“You’re doing all you can. You’re shooting all your bullets, man. You’re trying to find a way to score,” Campbell said to reporters after the game regarding Decker’s touchdown.
Now here’s the beauty of that statement by Campbell. At that moment, he was talking about one play. However, unknowingly (or not), he summarized his first season as the Lions head coach: he fired all of his bullets.
By hook or crook, Dan Campbell has this Lions roster buying whatever he and his coaching staff are selling. If Matt Patricia had this roster, they would’ve screamed “I Quit” louder than the recorded voice of Mankind at the 1999 Royal Rumble. It would’ve been an insufferable experience to watch.
Instead, Lions fans witnessed the team’s “grit” and “juice” that the coaching staff said was there all season.
And here’s the real funny thing about this. It’s the meat and potatoes of this whole piece.
According to some personalities in the media, both locally and nationally, Dan Campbell’s first season in Detroit was one that would be a trainwreck. He was deemed an embarrassment before he coached a game. In that same breath, those same people said he was in over his head and would embarrass the Lions organization.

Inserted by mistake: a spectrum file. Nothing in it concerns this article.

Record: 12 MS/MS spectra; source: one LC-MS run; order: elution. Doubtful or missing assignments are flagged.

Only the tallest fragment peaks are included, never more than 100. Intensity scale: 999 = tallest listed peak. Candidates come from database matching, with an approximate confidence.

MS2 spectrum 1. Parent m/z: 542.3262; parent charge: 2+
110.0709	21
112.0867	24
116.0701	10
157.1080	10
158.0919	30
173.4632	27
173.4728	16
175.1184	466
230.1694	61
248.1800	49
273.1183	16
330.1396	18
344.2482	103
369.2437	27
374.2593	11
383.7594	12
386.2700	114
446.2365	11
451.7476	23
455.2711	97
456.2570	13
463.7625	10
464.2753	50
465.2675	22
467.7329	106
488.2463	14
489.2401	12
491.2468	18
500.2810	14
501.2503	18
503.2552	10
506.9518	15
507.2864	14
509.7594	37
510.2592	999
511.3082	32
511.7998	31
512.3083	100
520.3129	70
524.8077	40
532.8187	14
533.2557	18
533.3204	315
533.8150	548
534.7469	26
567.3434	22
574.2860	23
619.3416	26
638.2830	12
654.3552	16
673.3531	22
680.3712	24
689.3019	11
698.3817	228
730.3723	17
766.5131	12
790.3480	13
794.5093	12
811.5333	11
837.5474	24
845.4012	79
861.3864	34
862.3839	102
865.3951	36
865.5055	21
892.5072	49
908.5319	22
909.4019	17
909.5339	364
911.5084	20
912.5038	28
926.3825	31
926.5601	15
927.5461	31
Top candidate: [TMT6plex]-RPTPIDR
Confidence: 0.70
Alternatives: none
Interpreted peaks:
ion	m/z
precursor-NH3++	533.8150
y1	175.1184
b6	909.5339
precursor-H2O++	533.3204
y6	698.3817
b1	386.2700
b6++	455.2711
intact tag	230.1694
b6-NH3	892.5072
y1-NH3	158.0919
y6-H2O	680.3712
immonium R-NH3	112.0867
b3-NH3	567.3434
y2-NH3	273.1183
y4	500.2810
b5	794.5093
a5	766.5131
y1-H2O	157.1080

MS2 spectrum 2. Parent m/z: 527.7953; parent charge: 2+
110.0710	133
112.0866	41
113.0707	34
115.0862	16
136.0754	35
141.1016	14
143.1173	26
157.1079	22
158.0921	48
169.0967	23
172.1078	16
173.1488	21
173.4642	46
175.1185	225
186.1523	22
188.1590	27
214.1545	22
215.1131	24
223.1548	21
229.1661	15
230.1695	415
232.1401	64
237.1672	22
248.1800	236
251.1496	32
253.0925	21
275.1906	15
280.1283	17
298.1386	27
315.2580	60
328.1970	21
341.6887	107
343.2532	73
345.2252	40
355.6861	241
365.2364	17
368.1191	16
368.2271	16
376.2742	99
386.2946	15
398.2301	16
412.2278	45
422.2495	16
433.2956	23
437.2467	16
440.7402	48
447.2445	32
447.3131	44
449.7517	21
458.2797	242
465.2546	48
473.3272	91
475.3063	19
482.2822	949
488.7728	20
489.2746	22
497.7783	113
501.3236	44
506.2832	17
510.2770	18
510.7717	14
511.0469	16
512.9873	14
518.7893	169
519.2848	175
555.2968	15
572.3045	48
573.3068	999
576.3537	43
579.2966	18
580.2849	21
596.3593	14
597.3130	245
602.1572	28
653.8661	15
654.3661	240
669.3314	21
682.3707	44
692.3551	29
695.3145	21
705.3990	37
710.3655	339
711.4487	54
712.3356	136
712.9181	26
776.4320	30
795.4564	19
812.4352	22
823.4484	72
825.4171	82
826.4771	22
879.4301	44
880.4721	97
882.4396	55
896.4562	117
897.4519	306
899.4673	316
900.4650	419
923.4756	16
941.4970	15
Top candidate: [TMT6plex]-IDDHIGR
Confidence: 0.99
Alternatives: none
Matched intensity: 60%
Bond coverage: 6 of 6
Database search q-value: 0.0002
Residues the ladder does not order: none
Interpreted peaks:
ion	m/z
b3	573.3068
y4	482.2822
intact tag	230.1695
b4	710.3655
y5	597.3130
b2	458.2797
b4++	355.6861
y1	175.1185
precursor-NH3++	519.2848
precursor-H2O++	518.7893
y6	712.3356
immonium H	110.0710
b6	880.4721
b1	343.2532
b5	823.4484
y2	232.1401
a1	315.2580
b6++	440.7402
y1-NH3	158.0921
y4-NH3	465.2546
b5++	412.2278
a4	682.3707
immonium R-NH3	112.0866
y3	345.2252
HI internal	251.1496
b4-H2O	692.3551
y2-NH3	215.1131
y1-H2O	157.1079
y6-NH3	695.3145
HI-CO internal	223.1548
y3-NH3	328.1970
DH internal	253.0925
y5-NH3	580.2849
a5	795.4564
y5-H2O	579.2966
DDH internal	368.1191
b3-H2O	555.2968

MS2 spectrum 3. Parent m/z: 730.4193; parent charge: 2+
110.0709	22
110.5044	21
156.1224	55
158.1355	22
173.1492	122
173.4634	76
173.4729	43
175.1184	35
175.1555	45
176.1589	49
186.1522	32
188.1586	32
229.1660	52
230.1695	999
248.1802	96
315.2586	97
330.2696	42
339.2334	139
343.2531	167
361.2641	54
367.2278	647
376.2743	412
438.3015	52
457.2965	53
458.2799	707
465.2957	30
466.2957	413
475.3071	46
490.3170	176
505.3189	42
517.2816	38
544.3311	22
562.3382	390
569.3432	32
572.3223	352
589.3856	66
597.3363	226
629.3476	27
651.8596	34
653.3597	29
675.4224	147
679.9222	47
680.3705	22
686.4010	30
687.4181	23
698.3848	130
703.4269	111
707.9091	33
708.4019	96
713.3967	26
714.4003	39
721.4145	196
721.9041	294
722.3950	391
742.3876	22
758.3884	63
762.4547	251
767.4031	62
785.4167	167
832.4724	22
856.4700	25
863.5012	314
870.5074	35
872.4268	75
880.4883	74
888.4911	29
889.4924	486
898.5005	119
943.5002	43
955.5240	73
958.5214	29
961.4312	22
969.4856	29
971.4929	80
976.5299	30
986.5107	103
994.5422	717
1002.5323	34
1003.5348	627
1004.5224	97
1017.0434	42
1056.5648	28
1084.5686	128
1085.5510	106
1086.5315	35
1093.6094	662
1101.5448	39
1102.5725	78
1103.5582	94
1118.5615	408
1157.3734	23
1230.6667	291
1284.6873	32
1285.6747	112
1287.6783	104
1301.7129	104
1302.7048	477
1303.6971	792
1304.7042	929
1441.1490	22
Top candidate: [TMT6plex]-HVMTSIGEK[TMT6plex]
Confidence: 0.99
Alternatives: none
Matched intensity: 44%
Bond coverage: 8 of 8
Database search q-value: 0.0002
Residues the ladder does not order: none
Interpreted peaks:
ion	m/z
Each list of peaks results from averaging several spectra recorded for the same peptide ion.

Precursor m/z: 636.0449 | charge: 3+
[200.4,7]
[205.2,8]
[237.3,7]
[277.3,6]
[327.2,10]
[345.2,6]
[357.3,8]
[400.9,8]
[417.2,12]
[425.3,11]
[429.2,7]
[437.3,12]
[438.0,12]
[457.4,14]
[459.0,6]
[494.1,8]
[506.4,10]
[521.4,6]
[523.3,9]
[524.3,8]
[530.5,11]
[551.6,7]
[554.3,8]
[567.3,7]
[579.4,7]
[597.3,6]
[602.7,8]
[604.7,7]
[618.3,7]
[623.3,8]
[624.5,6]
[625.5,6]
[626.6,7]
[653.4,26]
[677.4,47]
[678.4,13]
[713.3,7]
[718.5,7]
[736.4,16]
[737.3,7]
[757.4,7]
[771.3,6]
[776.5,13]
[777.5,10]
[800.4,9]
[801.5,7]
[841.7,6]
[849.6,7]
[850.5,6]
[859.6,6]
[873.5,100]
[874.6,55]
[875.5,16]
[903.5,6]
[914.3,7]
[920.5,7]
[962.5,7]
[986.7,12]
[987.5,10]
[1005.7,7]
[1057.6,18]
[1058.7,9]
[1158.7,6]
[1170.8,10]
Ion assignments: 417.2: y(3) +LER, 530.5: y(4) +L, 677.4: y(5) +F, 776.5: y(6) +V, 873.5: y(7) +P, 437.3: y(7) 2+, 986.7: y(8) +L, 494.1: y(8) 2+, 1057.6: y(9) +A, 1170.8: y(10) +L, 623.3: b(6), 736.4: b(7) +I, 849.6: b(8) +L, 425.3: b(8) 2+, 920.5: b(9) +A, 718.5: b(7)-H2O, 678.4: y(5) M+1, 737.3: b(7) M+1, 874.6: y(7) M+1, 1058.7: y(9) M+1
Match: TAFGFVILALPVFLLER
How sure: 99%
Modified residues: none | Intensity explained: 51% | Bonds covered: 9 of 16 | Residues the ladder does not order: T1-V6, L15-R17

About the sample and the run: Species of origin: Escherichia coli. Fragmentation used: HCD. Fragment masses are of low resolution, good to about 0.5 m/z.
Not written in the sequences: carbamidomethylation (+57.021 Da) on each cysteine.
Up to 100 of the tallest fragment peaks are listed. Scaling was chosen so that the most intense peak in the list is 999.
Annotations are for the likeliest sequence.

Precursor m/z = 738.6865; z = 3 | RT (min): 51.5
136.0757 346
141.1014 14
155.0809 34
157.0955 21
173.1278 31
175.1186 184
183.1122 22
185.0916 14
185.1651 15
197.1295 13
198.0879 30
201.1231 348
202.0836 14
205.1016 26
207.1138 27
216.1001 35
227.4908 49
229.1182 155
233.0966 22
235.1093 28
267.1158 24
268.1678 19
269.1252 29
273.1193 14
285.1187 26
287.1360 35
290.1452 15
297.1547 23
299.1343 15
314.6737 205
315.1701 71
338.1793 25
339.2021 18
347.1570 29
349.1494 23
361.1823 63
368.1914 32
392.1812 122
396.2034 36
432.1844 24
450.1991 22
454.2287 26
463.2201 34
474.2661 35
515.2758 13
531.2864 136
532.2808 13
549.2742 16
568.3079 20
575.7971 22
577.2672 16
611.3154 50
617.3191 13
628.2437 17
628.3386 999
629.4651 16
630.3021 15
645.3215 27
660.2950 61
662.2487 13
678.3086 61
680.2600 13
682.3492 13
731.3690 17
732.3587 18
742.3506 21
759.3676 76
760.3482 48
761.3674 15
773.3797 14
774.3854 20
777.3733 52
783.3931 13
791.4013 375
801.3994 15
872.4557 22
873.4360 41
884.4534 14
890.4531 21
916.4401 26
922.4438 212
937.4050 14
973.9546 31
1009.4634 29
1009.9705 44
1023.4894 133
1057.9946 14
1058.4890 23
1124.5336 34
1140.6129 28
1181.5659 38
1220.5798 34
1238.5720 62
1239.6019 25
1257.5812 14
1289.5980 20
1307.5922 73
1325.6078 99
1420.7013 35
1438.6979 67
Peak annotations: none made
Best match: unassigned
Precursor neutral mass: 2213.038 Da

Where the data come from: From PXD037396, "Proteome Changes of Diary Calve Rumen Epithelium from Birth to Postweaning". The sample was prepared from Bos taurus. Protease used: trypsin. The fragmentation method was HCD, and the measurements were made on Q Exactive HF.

Dan Campbell, in their eyes, would prove to be the worst coaching hire in quite some time and the Detroit Lions organization would regret it. Furthermore, he’d be done before the season was over.
Well, as fate would have it, he ultimately didn’t fit their criticism, but Urban Meyer did. Because Urban Meyer’s tenure with the Jacksonville Jaguars was a poop show. It stunk. Comparing what he did as the Jaguars coach and what Campbell is doing as the Lions coach is laughable.
However, let’s do it anyway!
Which is worse: a head coach talking about playing physical football and his players taking their opponents kneecaps off, or a head coach hiring an assistant with an unflattering past with Black athletes?
Don’t think too hard on that one.